Rio Arriba County Sheriff James Lujan’s trial began Wednesday morning in a Tierra Amarilla courtroom with attorneys on both sides making arguments about good cops versus bad cops the night of March 14, 2017.
That’s when Lujan, 60, is accused of helping a felon, former Española City Councilor Phillip Chacon, evade police after a high-speed chase and telling a sheriff’s deputy who witnessed some of his actions not to tell anyone.
Lujan is being tried on charges of aiding a felon and bribing a witness. Jury selection was held Tuesday.
Ninth Judicial District Attorney Andrea Reeb, a special prosecutor in the case, asserted in her opening arguments Lujan knew he was breaking the law at the time, knew he was helping a felon and put other law enforcement officers in a bad situation.
“It’s definitely a difficult time in this day and age for law enforcement,” Reeb said.
“We have good cops, we have bad cops and we have them all being lumped together as law enforcement,” she added. “Bad cops are sometimes put in situations with good cops, and good cops put in situations with the bad cops, and it makes this country try to have to figure out who are the cops you can trust and who are the cops who are so-called bad apples?”
Lujan is one of those bad apples, she argued.
Defense attorney Robert Jason Bowles countered Lujan was merely doing his job that night and had no knowledge of the charges against Chacon at the time: aggravated fleeing from law enforcement and aggravated assault with a deadly weapon.
“He’s not a bad apple, I’ll tell you that,” Bowles said of Lujan. “... All the sheriff did, as the elected sheriff of this county, all he did that night was go out and do his job.”
Former Rio Arriba County Deputy Cody Lattin took the stand Wednesday as the state’s key witness to testify on Lujan’s actions that night.
Lattin had seen part of the chase earlier that night but didn’t realize the vehicle was driven by Chacon, he said. He emphasized Chacon and Lujan were friends and would talk often.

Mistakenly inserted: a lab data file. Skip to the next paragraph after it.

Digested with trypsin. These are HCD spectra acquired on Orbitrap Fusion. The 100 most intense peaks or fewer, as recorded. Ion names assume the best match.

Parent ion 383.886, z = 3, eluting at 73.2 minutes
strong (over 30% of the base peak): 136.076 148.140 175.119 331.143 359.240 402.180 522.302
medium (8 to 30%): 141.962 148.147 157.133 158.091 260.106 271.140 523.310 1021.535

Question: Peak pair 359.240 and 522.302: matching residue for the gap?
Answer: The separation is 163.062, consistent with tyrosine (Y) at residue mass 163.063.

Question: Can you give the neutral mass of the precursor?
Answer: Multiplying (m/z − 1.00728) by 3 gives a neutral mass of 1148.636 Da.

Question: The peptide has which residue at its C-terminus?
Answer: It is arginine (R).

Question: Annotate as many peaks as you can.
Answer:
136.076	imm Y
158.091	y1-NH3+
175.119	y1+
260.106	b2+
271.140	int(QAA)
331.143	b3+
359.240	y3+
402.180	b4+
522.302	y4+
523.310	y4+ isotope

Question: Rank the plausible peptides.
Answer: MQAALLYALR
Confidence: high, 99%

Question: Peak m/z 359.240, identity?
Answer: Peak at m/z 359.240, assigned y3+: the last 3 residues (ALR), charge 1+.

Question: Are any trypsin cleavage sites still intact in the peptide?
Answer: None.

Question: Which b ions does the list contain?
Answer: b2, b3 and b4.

While he was speaking with Lujan that night, Lattin said, “We talked about what was going on, and the sheriff said he was sick and tired of the Española Police Department illegally pursuing Chacon in the city.”
A call came in on Lujan’s phone through the Bluetooth in his vehicle. Lujan rolled up his window partly, but Lattin said he heard the caller say, “Hey James, this is Phil,” and they discussed the pursuit.
After the phone call, Lattin said, he was instructed by the sheriff to follow Lujan and to “not say anything” — something he would hear nearly 30 times again after that night, he testified.
Lujan led Lattin to Chacon’s home so Lattin could help serve a restraining order requiring him to leave the premises, the former deputy said.
After serving the order, Lattin saw Chacon emerge from the house with a duffel bag and get into Lujan’s unmarked patrol vehicle, he said.
Lattin said he believed Chacon should have been taken directly to Española police.
But he said he feared for his job if he reported the incident.
In opening arguments, Bowles questioned Lattin’s credibility, given an incident at his first job with the Taos Police Department in which Lattin was accused of lying about his military background. Those accusations were later dismissed by the New Mexico Law Enforcement Academy Board.
“Mrs. Reeb called him an honest policeman, but you’re going to hear evidence in this case that his own police colleagues said he lied,” Bowles said. “Take that into account when you evaluate Cody Lattin’s testimony to determine, to use [Reeb’s] expression, who’s a bad apple in this trial.”
Bowles argued Chacon was the only person who committed a crime the night of March 14, 2017.
Bowles had filed a subpoena for personnel records on Lattin, who is a U.S. Army veteran and served as a deputy in Rio Arriba and Santa Fe counties and a police officer in Portales.
Attorneys for the cities of Española and Portales argued in a hearing last week that personnel records are generally exempt from public records requests. But District Judge Kathleen McGarry Ellenwood said Lattin’s “credibility is absolutely an issue.”
She ordered the attorneys to deliver Lattin’s personnel records to her Friday and said she would make a decision by Tuesday.
Court records show her ruling on the issue has been sealed.
Lujan, who is connected to another case involving Chacon, remains sheriff but has lost his authority to carry a gun, drive a police vehicle or make arrests.
Prosecutors say Lujan showed up drunk at Chacon’s house one night in March 2020 as police were executing a search warrant and tried to take over the operation from local officers and New Mexico State Police.
Lujan also has been named a defendant in a number of lawsuits, including some accusing him of civil rights violations, sexual harassment and racism.